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Radovan Semančík's Weblog

Friday, 16 October 2009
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Now I will disclose one of the most secret of secrets of software business: All software is bad. Except maybe for very rare specimens that are even worse. It does not matter whether it is commercial or open-source, young or mature, big or small, it is bad. The quality is universally low. I'm not talking just about the bugs, but about all software qualities: performance, scalability, understandability, flexibility, visibility, reliability and security.

I cannot remember if I have seen good software in my entire career. I mean a software that was appropriate for the purpose. Software that worked as expected. Worked not only on the day one, but even 10 years later. Software that could be evolved without undermining its basic architectural principles. Software that was intuitive and easy to use, well documented, secure, ...

The reason for this situation is not technological. It is not that we software engineers are ... ehm ... idiots. We are not. We are doing our work well, considering the circumstances. The reasons are purely economical. It is just not profitable to create good software. Bad software can be very successful on the market. Quality is not high priority when making software purchasing decisions, but features are. Quality is difficult to understand and it is usually not directly visible. However features are outright visible and can be presented in in an impressive way. Quality can be usually seen only after the system survives first few years under production load. That's the point where the defects will manifest themselves, usually in a spectacular way. But at that point the software is already purchased and strongly hardwired in place.

From this point of view it is just a plain waste of money to invest in quality. Increased quality will not increase software sales and therefore not increase profits of software companies. In fact it may even harm their business: higher quality means lower motivation to purchase support services. Quality is not a competitive advantage. Spending more money on quality is a competitive disadvantage.

Therefore, caveat emptor.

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Posted by semancik at 12:01 PM in Software
Comment: Michal at Sun, 1 Nov 6:16 PM

Dude, are you broken ?

Even when I agree with most of your post, I strongly disagree with the outcome you came up with.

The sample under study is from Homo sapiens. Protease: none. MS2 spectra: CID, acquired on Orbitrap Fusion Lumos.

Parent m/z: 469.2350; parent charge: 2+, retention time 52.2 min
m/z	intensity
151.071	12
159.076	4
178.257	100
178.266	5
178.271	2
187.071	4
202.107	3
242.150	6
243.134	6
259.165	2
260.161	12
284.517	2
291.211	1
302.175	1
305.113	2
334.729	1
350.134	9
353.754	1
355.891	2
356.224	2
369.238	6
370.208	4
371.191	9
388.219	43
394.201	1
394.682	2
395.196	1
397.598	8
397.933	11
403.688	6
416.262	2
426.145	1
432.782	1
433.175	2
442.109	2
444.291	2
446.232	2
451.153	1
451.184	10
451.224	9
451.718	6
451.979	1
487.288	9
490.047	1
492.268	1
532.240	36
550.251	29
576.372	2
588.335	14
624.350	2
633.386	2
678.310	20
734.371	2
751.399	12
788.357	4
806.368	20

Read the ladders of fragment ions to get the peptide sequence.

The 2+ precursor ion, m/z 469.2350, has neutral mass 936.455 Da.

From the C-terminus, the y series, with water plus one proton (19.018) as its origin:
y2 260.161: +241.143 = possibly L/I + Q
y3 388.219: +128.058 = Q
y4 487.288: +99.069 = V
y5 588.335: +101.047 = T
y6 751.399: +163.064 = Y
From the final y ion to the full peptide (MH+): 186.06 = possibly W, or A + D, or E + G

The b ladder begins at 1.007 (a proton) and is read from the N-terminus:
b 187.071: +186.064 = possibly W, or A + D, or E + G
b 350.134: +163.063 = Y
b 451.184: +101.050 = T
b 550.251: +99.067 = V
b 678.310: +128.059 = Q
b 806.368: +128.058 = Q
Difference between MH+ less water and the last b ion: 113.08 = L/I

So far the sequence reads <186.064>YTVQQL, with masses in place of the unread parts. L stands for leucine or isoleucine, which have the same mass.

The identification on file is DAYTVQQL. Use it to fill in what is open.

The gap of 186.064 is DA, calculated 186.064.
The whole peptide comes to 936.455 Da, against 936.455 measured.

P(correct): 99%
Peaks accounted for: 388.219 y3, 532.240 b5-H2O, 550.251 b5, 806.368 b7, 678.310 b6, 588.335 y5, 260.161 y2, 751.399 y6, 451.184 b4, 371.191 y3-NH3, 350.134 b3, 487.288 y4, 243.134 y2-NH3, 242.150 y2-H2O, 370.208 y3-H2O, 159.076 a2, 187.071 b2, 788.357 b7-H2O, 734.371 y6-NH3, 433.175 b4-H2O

The better I get in writing software, the more I realize how bad I'm in it. I literally hate each line of code I've written. Even recently written code, just few months old, and I already see how ugly it is. But that's fine, it's evolution of the software, my skills, tools, even the purpose of software itself.

We software engineers should strive to write great applications. That's how we can keep doing it.

If support is all what keeps your business alive, then you should think about making a different product.

There's probably only one piece of software which I consider of very high quality. It's NeXT's frameworks, nowadays called Cocoa. Yeah, it's a framework, though a beautiful one. Even after 20 years of its existence, it's still being loved as on day 1 - regularly extended by Apple, gaining in popularity by developers, allowing them to create awesome applications that are again loved by their users. I believe that all this is only possible when quality is the top target. What I find most impressive is how this mindset of framework's authors is being inherited by software developers using it to write applications. Most of these applications are of very high quality and innovative. I even believe it goes further to the users themselves, and their striving for perfectionism.

I'm not sure with whom you're hanging out nowadays, but my guts tells me it's an enterprise world. Those people usually don't give a shit about quality. Their target is getting money, fast and cheap, sacrificing whatever comes first - quality usually being first. It's like a chicken industry. Do you know the difference in taste between a chicken that grew out in grandmother's backyard and one who lived under a fluorescent tube instead of a natural sunlight ? Sure, selling thousands of white anemic chicken brings more money, but where's the proudness, where's the good feeling. What taste does it leave in your mouth ?

Look, maybe I misunderstood what you're trying to say. Maybe you are only trying to be sarcastic. I could just go on. But from time to time I feel the same, and even when I'm in the similar boat, I found something promising, some part of this industry where old good values are still valid. That's what keeps me going on, striving for hard to reach quality. Because quality is important.

Take care.

Comment: bikej at Tue, 15 Dec 9:40 PM

What about Pacman ? :)

but in general - I agree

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